John Clayton Owens is charged with strangling his 91-year-old neighbor, Doris Richardson, and burglarizing her home on Bide-a-wee Drive in Huntsville in August 2011. Owens is set to go on trial Feb. 8. He faces a possible death sentence if convicted.
The motion filed by Owens’ lawyers argues that a U.S. Supreme Court ruling this week calling Florida’s death penalty system unconstitutional also applies to Alabama -- which has a similar system.
The high court in an 8-1 ruling found that a jury, not a judge, must have the final say in deciding facts that will determine a tougher sentence, such as life or death.
Madison County Assistant District Attorney Bill Starnes said this morning the state doesn’t believe the Hurst v. Florida decision applies to Alabama.
Starnes echoed comments made by the Alabama Attorney General’s office this week, which said, in part, “Alabama’s death penalty system was challenged last year in the U.S. Supreme Court on the same grounds that Florida’s was challenged. The Supreme Court declined to take that case, or even to hold the case until after it resolved the Florida case.”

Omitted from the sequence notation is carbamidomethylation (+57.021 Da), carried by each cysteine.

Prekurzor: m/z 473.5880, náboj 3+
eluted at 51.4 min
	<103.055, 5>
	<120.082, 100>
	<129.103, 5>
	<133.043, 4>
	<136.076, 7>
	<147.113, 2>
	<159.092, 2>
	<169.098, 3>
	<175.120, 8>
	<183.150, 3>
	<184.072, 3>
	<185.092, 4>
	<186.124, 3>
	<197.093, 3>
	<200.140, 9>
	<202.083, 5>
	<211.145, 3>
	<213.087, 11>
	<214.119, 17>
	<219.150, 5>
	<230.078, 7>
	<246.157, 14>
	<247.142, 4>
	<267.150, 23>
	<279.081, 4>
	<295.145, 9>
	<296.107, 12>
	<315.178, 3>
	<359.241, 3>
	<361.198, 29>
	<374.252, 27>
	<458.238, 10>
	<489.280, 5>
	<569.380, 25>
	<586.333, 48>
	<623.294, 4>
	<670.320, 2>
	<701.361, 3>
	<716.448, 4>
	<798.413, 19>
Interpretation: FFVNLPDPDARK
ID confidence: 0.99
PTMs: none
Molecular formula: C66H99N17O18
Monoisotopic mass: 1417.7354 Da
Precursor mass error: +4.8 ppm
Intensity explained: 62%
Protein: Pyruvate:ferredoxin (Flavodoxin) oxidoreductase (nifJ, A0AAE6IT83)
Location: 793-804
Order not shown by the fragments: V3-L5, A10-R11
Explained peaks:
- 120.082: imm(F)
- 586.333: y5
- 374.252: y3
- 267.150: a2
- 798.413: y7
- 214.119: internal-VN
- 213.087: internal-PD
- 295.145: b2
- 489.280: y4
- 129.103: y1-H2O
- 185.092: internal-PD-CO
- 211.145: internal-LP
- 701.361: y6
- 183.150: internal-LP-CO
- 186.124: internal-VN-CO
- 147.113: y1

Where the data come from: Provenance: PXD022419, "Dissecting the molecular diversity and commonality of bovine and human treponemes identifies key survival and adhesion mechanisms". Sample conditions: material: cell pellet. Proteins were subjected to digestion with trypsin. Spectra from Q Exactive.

But the motion filed by defense attorneys Brian Clark and Ron Smith argues that like Florida, “Alabama’s scheme calls for a jury to participate concerning aggravating and mitigating factors, but the jury does not render the final judgment.
“Instead, the jury merely hands down an ‘advisory verdict’ and the Judge is free to reach his or her own decision, which directly mirrors Florida’s scheme.”
The defense motion argues that like Florida, in death penalty cases an Alabama judge conducts an independent finding of fact concerning aggravating factors that justify a death sentence. If the judge finds the aggravating factors outweigh the mitigating factors then the judge can impose a death sentence regardless of the jury’s finding.
Madison County Circuit Judge Alison Austin didn’t immediately rule on the death penalty motion. She gave attorneys on both sides until Jan. 31 to submit their arguments to the court.